Prolific historian, former urban geographer and nature's gentleman Alan Foskett has died.
A man who appreciated and documented the details of everyday life in the emerging national capital, Mr Foskett was 93.
He leaves an incredible legacy of 44 publications dedicated to Canberra's urban and social history, covering everything from life in the public service hostels to the region's cricket pioneers to its suburbs and public schools.
Mr Foskett died on January 9, at Calvary Public Hospital, his 45th work, Memories of Early Canberra - Stories and Images of Life in Canberra in the Early Days, not yet finished.
"He never learned to use a computer, all his research was done through oral histories," his daughter Jane said.
Mr Foskett was born and educated in Sydney. He was a lifelong asthmatic and spent a year in the country air of Orange as a child to help with the attacks. Mr Foskett moved to Canberra in 1950, living for the first two years at the Reid House hostel.
He came to Canberra to work in the Ministry of National Development on projects such as the Atlas of Australian Resources and the Commonwealth State Housing Agreement.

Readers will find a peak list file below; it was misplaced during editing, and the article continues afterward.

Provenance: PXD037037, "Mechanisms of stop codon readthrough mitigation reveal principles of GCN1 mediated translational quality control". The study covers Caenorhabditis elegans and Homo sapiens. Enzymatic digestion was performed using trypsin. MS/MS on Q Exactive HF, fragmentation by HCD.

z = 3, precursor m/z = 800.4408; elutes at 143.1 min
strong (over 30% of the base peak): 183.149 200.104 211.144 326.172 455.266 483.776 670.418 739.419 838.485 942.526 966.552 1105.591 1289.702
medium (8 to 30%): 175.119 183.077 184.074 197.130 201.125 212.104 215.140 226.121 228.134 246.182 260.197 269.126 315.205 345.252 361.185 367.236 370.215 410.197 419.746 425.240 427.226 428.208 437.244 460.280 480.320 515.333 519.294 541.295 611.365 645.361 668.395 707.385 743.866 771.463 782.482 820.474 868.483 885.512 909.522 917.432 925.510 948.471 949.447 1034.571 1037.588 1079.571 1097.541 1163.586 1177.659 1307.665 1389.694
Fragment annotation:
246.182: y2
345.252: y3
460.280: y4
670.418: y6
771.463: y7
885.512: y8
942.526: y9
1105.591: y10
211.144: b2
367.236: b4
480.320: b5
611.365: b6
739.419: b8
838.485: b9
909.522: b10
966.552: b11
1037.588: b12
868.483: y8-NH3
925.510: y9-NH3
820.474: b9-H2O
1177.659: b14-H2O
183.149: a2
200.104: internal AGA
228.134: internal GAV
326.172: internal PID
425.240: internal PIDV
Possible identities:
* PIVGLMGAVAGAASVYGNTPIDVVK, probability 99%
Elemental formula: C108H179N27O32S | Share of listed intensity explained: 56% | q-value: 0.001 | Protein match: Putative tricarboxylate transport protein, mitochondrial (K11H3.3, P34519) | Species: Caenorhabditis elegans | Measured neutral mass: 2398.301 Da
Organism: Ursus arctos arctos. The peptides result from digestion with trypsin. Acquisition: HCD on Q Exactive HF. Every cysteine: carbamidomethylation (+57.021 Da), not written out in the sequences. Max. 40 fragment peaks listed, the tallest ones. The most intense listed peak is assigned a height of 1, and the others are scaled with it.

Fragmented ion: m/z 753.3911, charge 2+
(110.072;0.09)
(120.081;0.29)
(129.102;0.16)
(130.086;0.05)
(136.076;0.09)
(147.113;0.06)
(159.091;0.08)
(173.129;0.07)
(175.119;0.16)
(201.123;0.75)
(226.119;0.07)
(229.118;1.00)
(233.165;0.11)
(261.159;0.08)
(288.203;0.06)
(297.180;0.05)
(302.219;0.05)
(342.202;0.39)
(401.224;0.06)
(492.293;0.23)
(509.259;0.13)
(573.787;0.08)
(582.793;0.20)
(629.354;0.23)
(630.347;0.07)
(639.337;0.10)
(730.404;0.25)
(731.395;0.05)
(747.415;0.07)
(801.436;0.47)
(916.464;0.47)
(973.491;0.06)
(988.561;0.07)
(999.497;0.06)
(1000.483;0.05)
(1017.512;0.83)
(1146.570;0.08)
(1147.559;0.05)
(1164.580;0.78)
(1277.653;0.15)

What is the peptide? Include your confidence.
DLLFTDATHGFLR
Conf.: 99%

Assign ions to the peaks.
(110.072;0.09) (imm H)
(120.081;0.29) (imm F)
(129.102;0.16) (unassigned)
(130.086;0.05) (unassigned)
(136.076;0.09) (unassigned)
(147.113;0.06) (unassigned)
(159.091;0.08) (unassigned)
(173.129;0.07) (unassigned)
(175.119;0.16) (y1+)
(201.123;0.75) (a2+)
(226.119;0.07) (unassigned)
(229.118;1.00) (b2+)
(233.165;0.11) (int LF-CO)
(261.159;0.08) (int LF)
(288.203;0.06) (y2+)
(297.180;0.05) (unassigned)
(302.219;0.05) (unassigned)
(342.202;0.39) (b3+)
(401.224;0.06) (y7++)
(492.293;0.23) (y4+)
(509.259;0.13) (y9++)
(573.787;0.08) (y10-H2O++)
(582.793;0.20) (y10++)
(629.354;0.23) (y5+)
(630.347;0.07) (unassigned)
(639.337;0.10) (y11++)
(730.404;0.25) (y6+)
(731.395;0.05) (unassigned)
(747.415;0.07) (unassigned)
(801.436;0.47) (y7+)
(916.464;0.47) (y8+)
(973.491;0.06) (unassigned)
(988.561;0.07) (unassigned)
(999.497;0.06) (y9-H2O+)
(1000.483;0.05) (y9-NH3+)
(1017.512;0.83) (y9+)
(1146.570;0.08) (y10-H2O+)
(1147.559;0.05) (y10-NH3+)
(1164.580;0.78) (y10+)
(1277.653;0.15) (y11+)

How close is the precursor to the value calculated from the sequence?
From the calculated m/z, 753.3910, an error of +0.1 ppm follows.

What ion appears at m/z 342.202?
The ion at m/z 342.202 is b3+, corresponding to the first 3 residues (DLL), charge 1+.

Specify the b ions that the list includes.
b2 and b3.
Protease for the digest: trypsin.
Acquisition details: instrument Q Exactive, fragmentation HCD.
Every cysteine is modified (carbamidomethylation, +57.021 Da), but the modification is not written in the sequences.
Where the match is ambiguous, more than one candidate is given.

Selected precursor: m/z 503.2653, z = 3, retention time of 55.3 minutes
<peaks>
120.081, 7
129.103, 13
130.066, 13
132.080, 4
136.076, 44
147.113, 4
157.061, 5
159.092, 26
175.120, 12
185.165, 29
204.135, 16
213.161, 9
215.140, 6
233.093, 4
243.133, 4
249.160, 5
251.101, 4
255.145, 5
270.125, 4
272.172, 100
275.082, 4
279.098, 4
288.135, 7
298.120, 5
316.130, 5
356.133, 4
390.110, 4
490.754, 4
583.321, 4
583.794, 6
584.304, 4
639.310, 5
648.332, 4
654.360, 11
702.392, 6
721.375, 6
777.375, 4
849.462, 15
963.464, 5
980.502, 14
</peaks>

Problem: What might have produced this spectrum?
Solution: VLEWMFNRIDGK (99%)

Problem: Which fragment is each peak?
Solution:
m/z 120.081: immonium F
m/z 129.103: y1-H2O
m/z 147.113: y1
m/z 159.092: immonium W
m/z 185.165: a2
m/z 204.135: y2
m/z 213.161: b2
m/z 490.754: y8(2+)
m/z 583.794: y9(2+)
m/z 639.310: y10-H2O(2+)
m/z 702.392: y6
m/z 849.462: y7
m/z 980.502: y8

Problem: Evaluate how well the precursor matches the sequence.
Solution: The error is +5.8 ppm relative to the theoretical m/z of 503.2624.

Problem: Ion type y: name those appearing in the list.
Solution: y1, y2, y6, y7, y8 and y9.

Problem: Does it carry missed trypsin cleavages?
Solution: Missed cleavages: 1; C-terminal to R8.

During his 38 years in the public service, he held positions including urban geographer with the National Capital Development Commission, director of ACT Further Education and secretary to the Capital Territory Health Commission.
Mr Foskett's wife of 63 years, May, died in 2015. They had four children, Anne, Ian, Linda and Jane. A nurse who worked at Canberra Hospital for 20 years, Mrs Foskett later became a long-time teacher's assistant and "on-site nurse" at Ainslie Primary School and the Hartley Street Centre at Turner Primary School.
The family home from 1962 was in Campbell, fittingly in the shadow of the Australian War Memorial, another Canberra institution dedicated to history.
"He was a gentle man," daughter Jane said.
"He had a good sense of humour. We were always joking. He was just a very caring and compassionate person."
Mr Foskett later ran his own consultancy and tutored at the University of Canberra before retiring from business and academic life in 1999.
The spare time only served to feed his "addiction to writing".
He wanted to capture local history and "the stories of people who created this history".
His many honours ranged from an Order of Australia Medal to Australian of the Year nomination to Heritage Minister's Living Treasure award.
His contribution to Canberra is also recognised on the ACT Honour Walk in Ainslie Place in Civic.
Mr Foskett was laid to rest on Wednesday in a natural burial at Gungahlin cemetery, in a paddock, under a tree.
A no-fuss end to a quiet but very productive life.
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